As shown in , participants with ADHD score lower on the composite measure of mindfulness and three of the four subscales, Describing, Acting in Awareness, and Accepting without Judgment compared to non-ADHD participants (see ). On the Observing subscale, no group differences are evident and, in fact, the mean score for the ADHD participants is slightly higher (36.22) than non-ADHD controls (34.65). On the TCI scales, participants with ADHD report themselves as more Novelty-Seeking and more Self-Transcendent than non-ADHD participants, replicating the findings found in a previous study on an independent set of participants (Lynn et al., 2005
). In addition, ADHD participants score lower on Self-Directedness than controls, a finding not present in our earlier study (Lynn et al., 2005
) but that replicates others (Anckarsater et al., 2006
; Cho et al., 2008
TCI and KIMS scores by lifetime ADHD diagnosis
Our hypotheses required inclusion of NS, HA, and the three character scales (ST, SD, and C) from the TCI. In addition, demographic variables (age, sex, ethnicity, and education) were included as covariates. We tested the relationship of ADHD with mindfulness by using hierarchical regression analysis entering demographic variables in step 1, followed by ADHD in step 2, and the five TCI scales in step 3. This methodology allows us to assess the percent variance in mindfulness scores accounted by each set of variables and to compare the relative change between steps. Various diagnostics were conducted to verify that the assumptions of hierarchical regression were not violated. Specifically, none of the variables in the full model exceeded a variance inflation factor of 2, the Shapiro-Wilk W test for normality and quantile-quantile plot confirmed normality of the residuals, absence of heteroscedacity was confirmed by examining a residual plot, and a linear relationship between the main effects and the outcome were verified through scatter plots.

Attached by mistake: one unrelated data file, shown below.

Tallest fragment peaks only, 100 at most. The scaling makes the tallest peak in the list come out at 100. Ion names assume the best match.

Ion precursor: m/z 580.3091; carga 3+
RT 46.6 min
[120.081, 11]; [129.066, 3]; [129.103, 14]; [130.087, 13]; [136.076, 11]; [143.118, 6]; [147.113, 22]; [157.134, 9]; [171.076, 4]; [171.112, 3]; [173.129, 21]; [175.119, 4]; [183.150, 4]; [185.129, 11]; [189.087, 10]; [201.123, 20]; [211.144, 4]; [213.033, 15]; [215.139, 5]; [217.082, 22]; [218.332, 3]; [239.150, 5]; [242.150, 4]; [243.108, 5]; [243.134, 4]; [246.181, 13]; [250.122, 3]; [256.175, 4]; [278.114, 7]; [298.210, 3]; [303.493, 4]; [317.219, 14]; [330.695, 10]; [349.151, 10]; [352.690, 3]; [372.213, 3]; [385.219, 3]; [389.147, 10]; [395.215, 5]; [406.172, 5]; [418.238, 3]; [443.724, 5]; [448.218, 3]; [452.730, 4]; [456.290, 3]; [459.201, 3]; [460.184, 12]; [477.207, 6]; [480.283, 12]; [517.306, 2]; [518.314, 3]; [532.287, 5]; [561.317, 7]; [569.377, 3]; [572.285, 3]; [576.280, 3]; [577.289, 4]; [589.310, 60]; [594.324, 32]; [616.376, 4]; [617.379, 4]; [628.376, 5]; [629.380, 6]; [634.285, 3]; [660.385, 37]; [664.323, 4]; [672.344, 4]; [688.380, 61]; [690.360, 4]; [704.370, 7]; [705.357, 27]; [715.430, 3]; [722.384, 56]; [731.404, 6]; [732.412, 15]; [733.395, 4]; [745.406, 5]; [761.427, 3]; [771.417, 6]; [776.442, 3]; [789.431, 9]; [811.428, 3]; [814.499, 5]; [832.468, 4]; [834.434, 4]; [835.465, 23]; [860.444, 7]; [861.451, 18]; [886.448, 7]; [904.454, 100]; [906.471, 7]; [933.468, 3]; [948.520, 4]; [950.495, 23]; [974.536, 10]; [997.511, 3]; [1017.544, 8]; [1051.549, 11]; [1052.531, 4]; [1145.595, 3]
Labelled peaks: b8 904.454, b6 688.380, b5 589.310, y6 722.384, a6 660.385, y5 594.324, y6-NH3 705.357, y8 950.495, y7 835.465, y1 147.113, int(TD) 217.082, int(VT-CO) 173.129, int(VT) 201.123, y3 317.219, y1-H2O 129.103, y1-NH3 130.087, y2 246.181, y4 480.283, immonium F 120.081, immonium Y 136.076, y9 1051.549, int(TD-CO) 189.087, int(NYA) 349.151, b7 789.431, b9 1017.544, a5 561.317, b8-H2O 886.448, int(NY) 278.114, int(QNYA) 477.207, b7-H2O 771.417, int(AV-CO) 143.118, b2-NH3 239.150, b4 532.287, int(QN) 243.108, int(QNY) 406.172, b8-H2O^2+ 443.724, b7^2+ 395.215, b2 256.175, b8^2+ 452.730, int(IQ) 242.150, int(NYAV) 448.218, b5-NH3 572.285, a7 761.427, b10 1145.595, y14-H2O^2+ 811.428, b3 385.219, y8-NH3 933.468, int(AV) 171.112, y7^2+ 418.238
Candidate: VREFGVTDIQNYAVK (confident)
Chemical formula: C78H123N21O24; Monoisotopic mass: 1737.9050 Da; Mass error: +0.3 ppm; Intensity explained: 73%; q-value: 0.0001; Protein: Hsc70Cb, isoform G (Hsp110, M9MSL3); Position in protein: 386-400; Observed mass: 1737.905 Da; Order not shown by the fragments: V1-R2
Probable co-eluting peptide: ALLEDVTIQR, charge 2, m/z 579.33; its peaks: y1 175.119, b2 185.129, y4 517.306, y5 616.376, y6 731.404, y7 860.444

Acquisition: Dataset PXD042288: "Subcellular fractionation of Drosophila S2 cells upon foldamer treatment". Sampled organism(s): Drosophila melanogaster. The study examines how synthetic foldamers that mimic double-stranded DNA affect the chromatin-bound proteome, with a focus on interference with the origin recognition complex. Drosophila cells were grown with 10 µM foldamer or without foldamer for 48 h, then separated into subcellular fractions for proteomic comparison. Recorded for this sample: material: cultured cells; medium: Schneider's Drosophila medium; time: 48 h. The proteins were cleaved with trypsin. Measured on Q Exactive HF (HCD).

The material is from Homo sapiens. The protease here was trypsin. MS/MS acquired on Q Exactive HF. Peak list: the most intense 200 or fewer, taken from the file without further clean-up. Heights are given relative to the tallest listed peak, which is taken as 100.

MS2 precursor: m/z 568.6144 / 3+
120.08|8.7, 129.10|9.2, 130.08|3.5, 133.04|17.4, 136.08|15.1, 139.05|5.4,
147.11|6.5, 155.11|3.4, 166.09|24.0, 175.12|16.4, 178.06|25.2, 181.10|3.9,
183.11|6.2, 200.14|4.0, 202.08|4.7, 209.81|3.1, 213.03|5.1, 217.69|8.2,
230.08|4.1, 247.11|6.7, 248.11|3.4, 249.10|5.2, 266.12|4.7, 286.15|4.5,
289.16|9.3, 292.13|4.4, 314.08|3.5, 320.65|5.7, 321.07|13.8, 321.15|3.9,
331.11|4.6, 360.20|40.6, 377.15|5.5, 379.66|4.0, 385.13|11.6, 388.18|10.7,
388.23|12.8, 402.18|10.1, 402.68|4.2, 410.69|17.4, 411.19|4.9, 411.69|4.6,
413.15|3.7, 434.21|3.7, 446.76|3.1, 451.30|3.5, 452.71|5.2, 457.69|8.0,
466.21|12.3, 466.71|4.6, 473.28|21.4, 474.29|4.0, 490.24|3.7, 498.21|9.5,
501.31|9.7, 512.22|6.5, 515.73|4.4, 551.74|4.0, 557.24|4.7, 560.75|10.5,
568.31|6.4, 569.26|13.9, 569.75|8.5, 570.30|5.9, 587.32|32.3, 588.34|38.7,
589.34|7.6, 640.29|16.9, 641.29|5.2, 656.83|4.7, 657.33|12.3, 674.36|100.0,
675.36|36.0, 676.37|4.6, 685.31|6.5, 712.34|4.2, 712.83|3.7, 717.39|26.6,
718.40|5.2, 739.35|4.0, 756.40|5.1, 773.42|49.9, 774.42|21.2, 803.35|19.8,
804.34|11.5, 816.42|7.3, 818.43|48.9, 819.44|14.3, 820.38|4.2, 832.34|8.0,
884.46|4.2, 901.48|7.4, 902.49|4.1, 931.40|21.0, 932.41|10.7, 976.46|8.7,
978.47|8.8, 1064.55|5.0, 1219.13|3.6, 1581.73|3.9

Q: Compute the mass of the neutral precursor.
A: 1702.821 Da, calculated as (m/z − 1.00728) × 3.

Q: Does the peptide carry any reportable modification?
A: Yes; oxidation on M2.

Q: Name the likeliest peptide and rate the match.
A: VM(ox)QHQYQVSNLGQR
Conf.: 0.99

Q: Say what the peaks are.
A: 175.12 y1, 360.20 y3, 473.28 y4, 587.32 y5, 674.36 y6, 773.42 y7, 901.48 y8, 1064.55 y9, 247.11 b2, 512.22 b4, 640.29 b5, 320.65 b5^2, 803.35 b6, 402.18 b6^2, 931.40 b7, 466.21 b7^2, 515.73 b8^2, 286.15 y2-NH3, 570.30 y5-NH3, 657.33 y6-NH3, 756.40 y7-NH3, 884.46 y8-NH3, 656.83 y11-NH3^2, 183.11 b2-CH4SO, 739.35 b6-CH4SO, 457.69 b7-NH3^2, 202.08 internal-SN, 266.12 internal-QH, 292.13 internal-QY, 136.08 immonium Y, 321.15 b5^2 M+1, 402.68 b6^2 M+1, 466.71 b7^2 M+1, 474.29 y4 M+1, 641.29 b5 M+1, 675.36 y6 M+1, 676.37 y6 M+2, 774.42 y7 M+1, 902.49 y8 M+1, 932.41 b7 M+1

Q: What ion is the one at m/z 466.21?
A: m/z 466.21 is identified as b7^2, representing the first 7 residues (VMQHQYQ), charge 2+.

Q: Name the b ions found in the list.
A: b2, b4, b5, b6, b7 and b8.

As shown in , demographic variables account for little of the variance in mindfulness (7%) in contrast, ADHD is strongly associated with mindfulness (presence of ADHD=lower mindfulness) increasing the variance accounted for from 7% to 23%. As can be seen in Step 3, individual differences in trait mindfulness are also influenced by personality as reflected by an increase in percent variance from 23% (Step 2) to 51% (Step 3). Overall, 51% of the variability in mindfulness could be accounted for by differences in demographics (education), ADHD, and specific facets of personality; the three most influential variables (as indexed by the magnitude of standardized betas) are ADHD, SD, and ST.
Summary of hierarchical regression analysis of mindfulness score (KIMS sum) on ADHD and selected personality variables (n=105)
In an ad hoc analysis, we explored the same set of variables shown in Step 3 with each of the four KIMS subscales to determine if any one scale was differentially affected by ADHD. In those analyses, it was clear that ADHD was significantly associated with the subscale ‘acting in awareness’ (standardized beta = −.48, p<.01) and not with the other three scales (Accepting, Describing, and Observing had standardized betas of −.07, −.21, and −.14, respectively; all were non-significant in the model). To further explore the relationship of ADHD and the ‘acting in awareness’ scale, we applied component analysis to the 18 ADHD symptom items and the 10 ‘acting in awareness’ items after scaling them to similar 0, 1, and 2 response categories (by collapsing the two categories ‘never’ and ‘rarely true’ on the KIMS into one group). The first five eigenvalues (9.3, 2.6, 1.7, 1.5, and 1.2) suggested the presence of a relatively large general factor but a single component extraction revealed that the ADHD items loaded more highly on the factor while the KIMS subscale items had low loadings. Using a two component solution with a Promax rotation, the 18 ADHD items loaded on a first factor while six KIMS items loaded on a second factor. Four KIMS items (items #3 – I am easily distracted, #11 – I drive on autopilot, 15 - When reading, I focus all my attention on what I’m reading (reverse scored), and #23 – I don’t pay attention to what I’m doing) cross-loaded on both factors. The correlation among the Promax rotated components is 0.33. These results suggest that the two questionnaires measure two correlated constructs with their overlap largely reflected by a subset of items that measure attention.